3) This clarifies our focus. Instead of trying to create a sense of God’s powerful presence we will be focused on pointing people to Christ, his blood, and what he did for us on the cross. Our songs and exhortations during worship will remind people of Christ’s work on the cross. Our worship will point to Jesus’ death and resurrection, and how we are forgiven of sins and given access to God’s very presence as a result. Churches with more formal liturgies include the Eucharist (communion) every week. It is in communion that we remember and celebrate what Christ did for us on the cross and are reconciled to God and each other. In most Pentecostal churches this only happens once a month, but perhaps this deserves some further consideration.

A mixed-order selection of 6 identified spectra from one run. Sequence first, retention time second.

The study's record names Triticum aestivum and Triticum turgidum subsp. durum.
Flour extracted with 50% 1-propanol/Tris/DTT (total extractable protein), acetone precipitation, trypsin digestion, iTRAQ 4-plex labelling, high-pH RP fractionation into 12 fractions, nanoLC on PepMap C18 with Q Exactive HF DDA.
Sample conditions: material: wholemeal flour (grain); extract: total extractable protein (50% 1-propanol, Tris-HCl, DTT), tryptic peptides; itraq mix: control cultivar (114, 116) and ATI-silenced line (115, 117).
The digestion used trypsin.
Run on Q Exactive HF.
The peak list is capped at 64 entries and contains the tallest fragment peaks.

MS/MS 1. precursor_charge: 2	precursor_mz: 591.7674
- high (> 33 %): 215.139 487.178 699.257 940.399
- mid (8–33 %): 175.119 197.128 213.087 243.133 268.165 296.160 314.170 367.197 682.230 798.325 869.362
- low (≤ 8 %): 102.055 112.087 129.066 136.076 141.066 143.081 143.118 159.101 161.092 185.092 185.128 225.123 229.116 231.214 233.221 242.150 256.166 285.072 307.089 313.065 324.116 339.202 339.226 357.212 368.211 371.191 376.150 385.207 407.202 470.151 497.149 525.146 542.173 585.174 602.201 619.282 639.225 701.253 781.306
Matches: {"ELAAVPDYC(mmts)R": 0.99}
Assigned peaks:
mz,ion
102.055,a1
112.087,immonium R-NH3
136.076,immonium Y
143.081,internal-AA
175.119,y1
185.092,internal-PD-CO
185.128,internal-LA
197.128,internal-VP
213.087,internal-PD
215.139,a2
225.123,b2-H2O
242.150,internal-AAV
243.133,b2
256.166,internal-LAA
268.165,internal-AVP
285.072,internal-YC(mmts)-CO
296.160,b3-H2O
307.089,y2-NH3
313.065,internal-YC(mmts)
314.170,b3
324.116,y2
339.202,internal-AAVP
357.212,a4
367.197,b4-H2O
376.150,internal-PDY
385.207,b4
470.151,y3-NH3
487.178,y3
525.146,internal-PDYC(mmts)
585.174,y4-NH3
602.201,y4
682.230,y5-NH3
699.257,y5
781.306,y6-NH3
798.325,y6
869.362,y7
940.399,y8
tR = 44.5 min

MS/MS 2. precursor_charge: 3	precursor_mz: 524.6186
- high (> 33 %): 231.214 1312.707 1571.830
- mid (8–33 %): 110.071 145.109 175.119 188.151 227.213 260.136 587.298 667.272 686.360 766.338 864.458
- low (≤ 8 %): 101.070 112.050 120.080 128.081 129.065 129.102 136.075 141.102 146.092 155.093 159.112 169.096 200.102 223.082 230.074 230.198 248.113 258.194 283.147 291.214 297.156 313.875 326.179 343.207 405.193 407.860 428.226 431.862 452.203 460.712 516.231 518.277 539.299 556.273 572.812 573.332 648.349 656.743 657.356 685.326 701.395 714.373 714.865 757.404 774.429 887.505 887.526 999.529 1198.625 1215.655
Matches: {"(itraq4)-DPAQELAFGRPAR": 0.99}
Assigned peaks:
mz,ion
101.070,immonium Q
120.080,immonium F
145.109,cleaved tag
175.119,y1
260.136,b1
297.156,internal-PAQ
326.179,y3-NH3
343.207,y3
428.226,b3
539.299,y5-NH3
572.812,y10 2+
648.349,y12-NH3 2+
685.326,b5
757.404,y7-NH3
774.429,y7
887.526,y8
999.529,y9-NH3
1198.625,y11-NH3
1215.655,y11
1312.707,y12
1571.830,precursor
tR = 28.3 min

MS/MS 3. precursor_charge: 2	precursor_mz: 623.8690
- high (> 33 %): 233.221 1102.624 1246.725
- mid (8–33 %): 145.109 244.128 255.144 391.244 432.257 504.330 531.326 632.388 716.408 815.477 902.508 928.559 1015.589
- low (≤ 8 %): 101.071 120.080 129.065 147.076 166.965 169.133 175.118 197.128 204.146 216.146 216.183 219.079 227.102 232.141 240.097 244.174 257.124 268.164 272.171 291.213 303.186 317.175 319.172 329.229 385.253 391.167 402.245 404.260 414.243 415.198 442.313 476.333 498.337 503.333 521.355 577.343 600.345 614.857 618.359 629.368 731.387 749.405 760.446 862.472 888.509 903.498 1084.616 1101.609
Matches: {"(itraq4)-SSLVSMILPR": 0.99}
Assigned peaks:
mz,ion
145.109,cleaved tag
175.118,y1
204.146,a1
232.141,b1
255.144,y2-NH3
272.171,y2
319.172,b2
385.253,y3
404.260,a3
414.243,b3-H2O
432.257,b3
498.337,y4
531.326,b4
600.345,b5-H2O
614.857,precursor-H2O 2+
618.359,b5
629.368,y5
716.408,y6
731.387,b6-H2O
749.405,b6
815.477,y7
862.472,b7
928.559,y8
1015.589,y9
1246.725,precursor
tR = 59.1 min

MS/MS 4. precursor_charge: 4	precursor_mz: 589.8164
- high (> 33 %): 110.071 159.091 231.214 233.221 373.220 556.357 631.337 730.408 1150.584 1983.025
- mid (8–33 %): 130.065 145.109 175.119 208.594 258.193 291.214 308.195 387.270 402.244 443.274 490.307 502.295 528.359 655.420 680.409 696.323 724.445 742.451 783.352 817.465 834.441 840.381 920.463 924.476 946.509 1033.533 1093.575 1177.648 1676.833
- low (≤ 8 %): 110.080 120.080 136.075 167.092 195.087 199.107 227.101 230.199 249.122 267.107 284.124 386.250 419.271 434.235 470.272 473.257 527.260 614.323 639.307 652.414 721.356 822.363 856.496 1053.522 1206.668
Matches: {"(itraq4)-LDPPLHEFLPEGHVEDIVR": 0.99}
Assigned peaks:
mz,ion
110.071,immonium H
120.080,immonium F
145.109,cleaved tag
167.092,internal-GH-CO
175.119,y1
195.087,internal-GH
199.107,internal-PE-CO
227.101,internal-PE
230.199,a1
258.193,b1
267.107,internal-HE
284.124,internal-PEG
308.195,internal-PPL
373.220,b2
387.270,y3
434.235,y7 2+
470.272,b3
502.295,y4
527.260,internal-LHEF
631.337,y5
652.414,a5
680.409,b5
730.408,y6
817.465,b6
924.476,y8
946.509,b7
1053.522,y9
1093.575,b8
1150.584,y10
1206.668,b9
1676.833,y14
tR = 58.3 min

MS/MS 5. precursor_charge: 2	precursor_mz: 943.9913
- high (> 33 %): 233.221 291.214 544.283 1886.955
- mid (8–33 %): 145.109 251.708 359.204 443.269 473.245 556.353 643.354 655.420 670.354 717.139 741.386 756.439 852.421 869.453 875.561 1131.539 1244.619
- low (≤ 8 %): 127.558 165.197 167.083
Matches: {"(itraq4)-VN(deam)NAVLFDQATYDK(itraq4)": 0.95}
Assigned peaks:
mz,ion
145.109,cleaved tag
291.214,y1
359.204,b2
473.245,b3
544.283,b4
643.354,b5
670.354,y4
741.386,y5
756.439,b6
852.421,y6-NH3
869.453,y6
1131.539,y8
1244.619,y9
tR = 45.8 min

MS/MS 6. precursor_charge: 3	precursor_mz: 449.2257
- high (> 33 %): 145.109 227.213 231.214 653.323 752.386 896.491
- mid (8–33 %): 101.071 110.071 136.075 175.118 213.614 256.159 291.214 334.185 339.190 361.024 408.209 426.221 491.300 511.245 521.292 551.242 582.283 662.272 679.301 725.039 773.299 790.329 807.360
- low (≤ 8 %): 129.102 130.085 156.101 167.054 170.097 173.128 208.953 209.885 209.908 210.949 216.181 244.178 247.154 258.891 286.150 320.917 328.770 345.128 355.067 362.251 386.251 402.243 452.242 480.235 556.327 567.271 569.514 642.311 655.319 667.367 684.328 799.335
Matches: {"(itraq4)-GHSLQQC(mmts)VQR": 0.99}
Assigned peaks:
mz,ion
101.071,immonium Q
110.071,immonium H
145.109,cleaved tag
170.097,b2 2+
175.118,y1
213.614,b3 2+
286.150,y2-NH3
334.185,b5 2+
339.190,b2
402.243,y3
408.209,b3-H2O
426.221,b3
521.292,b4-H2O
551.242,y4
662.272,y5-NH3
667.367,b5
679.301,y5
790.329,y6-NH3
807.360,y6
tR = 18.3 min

4) This elevates the importance of God’s very presence. God desires to dwell with us so much that he sent his son to bring us into his very presence. Pentecostal writers will talk about ‘the Spirit’s immediacy’ and how integral this has been for us as a movement. Josh Samuel’s recent book, The Holy Spirit In Worship Music, Preaching, And The Altar, is a great resource for Pastors and worship leaders on how to help foster and facilitate the presence of God in church services. This is important. While the pressure is off of us to create a sense of God’s glory, we still need to continually give attention and thought to how we can facilitate and pursue God’s glory in our worship gatherings.
7 thoughts on “Worship Leaders And The Presence of God”
A thoughtful read.
The balance is, that while we can’t bring people into the presence of God, we can help them to remember and realize that God is present! Our role is to help people move beyond the many things that distract us and hold people back.